Dana S. Ulmer-Scholle, co-instructor along with husband, Peter, of the first-ever short course to be offered through AAPG’s new office in Bahrain, remembers the first time she knew she wanted to be a geologist.
Actually, her mother remembers.
“My mother always claimed my first word was rock,” she said. “The second was pretty rock.”
The Scholles, award-winning co-authors of AAPG’s popular Memoir 77, A Color Guide to the Petrography of Carbonate Rocks, will be talking a lot about rocks in Bahrain; in fact, their short course, “Integrated Petrography and Geochemistry of Carbonate Rocks and its Application to Reservoir Studies,” will be based on the book itself.
“Having Memoir 77 available is a huge help in teaching the course,” said Peter Scholle, who is the director and state geologist with the New Mexico Bureau of Geology and Mineral Resources.
“It took years to put the book together,” he explained, “and getting the information packed into a single volume gave us a chance to make the value judgments of what is most important to the majority of end users. So the class is mainly about getting students to do the needed observations, teaching them the little tricks that will guide them into efficiently using the resources available in the book and in other reference works.
“The fact that AAPG is providing a setting with microscopes will give the students a chance to practice and learn to fly on their own,” he added, which is “a great help in a course like this.”
Dana, associate research professor of geology in the Department of Earth and Environmental Sciences at University of New Mexico, says the secret of the book’s success, which is subtitled “Grains, Textures, Porosity, Diagenesis,” is clear and obvious.
“Lots of photographs and figures!” she said. “If you show nothing but text I think people get lost – especially if English is not their first language.”
The Tie That Binds
Like many couples involved in the same profession, the Scholles’ marriage is as much defined by their work as their work is by their marriage.
“Dana does especially well the things that I do not have the patience for,” Peter said, “especially fluid inclusion studies.”
Dana amplifies her husband’s take on the dynamic.
“We respect each other’s opinions, but we do argue about interpretations since we don’t always agree,” she said. “I think most people are bemused or amused by our squabbling over things like what fossil is in a rock, or ‘What fabric is that?’”
Fluid inclusion studies … squabbles over rocks, fossils and fabrics! That’s it?
All marriages should have such problems.
Peter says having a spouse in the classroom with you is both natural and competitive.
“Geology is such a huge component of our life and has provided us with the ability to work together, travel together (and) share insights together that I think it inseparable from a ‘personal’ image of each other,” Peter said.
“Dana is wife, colleague, accomplished scientist and friend all rolled together,” he added. “Perhaps ‘codependent’ is the clinical word, but it works for us.”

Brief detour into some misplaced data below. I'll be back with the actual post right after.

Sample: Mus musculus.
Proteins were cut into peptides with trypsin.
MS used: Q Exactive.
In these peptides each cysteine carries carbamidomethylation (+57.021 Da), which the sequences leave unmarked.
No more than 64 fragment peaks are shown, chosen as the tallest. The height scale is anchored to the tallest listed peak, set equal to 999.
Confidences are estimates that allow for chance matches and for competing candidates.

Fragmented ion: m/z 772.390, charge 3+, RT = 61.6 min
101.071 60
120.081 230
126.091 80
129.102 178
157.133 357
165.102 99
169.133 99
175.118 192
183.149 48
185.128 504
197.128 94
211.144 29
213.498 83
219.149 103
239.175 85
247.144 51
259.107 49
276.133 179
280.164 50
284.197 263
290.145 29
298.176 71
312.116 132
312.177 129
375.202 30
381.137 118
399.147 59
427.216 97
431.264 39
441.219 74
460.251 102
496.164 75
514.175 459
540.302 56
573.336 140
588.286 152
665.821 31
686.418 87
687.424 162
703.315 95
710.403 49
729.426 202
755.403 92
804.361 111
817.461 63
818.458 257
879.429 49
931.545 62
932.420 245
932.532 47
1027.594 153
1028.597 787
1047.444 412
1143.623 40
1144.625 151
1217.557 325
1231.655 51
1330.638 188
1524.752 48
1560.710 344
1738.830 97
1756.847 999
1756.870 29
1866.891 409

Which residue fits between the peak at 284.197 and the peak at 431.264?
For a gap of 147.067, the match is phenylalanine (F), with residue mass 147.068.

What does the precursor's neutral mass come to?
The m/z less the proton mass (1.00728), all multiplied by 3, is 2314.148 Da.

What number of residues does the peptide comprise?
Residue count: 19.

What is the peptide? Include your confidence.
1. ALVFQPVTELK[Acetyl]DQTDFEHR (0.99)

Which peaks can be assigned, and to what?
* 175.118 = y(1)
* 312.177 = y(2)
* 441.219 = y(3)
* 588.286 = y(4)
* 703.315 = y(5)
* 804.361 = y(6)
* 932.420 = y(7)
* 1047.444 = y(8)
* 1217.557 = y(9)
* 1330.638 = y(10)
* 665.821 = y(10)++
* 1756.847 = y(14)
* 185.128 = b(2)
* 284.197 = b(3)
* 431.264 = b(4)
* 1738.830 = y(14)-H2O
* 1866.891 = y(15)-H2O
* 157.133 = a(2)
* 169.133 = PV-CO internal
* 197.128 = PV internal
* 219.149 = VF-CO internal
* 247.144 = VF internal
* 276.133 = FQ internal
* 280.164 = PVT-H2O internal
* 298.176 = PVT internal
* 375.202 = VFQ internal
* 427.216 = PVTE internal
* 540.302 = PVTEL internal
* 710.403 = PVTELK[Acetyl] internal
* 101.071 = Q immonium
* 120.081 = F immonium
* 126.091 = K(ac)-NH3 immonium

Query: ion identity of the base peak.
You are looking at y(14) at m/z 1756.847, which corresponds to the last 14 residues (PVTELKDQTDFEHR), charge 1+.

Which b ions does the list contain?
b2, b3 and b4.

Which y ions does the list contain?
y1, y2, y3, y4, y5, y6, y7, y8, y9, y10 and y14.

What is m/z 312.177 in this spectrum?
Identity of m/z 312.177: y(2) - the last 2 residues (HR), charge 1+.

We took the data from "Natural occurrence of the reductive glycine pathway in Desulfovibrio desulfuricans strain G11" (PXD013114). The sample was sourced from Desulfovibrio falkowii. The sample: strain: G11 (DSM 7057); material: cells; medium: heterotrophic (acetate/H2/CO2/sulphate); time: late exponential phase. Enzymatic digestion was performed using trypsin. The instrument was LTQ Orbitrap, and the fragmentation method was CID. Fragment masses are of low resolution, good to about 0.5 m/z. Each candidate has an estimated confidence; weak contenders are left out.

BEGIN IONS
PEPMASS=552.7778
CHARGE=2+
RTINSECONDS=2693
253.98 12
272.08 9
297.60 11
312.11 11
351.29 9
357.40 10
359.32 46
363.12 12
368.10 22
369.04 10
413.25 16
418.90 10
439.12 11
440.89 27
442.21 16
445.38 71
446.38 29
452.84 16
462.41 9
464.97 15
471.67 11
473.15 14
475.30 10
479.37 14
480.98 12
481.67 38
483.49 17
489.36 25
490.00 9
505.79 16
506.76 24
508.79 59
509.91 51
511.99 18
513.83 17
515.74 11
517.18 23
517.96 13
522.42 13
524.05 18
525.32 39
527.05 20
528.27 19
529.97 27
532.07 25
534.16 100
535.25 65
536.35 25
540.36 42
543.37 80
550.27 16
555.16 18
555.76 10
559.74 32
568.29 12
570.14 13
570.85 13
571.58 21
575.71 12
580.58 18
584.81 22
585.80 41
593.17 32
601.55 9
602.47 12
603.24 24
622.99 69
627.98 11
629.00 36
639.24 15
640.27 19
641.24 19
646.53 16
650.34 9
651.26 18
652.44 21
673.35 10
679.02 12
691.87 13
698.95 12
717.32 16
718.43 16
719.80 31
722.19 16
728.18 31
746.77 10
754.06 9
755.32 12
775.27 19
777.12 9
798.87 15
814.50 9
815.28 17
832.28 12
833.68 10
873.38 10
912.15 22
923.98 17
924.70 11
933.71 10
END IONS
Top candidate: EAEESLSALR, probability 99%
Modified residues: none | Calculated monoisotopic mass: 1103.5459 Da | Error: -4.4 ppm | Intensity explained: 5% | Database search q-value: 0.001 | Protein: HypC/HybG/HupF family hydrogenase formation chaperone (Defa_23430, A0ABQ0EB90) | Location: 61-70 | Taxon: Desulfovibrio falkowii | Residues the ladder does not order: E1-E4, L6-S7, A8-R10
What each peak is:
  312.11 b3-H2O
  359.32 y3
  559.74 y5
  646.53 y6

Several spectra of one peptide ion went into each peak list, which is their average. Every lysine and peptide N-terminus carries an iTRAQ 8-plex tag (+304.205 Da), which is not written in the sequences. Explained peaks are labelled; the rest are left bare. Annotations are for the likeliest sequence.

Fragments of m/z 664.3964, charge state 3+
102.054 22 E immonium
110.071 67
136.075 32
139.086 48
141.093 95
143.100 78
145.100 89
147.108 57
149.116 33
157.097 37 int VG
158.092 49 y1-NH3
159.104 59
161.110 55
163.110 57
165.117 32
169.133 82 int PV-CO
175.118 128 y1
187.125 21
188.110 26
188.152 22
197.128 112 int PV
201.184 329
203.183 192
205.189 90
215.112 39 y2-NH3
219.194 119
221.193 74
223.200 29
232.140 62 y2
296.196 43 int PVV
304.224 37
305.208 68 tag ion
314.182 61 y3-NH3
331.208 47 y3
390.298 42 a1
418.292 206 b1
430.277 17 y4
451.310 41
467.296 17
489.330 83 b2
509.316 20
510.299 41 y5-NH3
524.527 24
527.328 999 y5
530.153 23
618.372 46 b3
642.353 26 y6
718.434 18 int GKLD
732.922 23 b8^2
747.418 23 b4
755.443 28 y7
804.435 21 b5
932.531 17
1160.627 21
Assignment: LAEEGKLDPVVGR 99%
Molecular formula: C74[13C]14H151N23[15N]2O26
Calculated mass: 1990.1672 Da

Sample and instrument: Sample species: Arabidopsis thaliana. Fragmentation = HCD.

Dana, too, sees the dynamic as collaboration.
“We both have careers we really love.”
Peter believes it was this kind of cooperation and interest that made the course possible.
“What got this started was a comment by AAPG folks about the high sales of Memoir 77 at a meeting in the Middle East,” Peter said, adding that he and Dana suggested that perhaps it would be a good idea to follow up with a hands-on course.
“Having worked on-and-off over the years in the U.A.E. and Qatar (and having filmed a movie with AAPG in those countries in 1985) made it seem even more right,“ he added.
Masters of Space and Time
Even though they are based in New Mexico, the Scholles have done research or consulting projects in many countries around the world, which is reflected in the diversity of those pictures featured in Memoir 77.
When Peter is in New Mexico, though, his work isn’t just geologic; it’s also political.
“I find teaching and the detective work of research very rewarding, although I get to do it far less today than in the past,” he said. “But I also enjoy what I am doing in my current job, which largely is trying to translate what geologists do into words understandable by the general public and legislators.
“As geologists, I think we all feel that what we do is important, whether it is finding energy, mineral or water resources, working to predict or mitigate geologic hazards, or fundamentally understanding how our planet works, now and in the past and future,” he said.
“Explaining any of those things to legislators and getting funding for geosciences that is proportionate to its societal importance, however, remains a considerable challenge.”
Dana suggests the ability to communicate about such things comes first from the love of the material.
“In sedimentology we so often use the phrase the present is the key to the past,” she said. “In clastics this may be mostly true, but in carbonates the variables of evolving faunas, extinction events, environmental conditions and diagenesis make this much more difficult to directly apply.”
She says getting students to understand how space and time relate to each other in carbonates is extremely important to understanding possible reservoir conditions/potential.
“I like to tell them that carbonates can be a lot like a detective story where you are trying to figure out who did what and where as well as why and how the diagenetic changes affect the rock as a whole.
“I guess it is the detective story lover in me,” she added. “I really enjoy unraveling the history of a sample and trying out new analytical techniques to see if we can get a more complete picture of what a sample went through during deposition and diagenesis.”
That … and all those pretty rocks.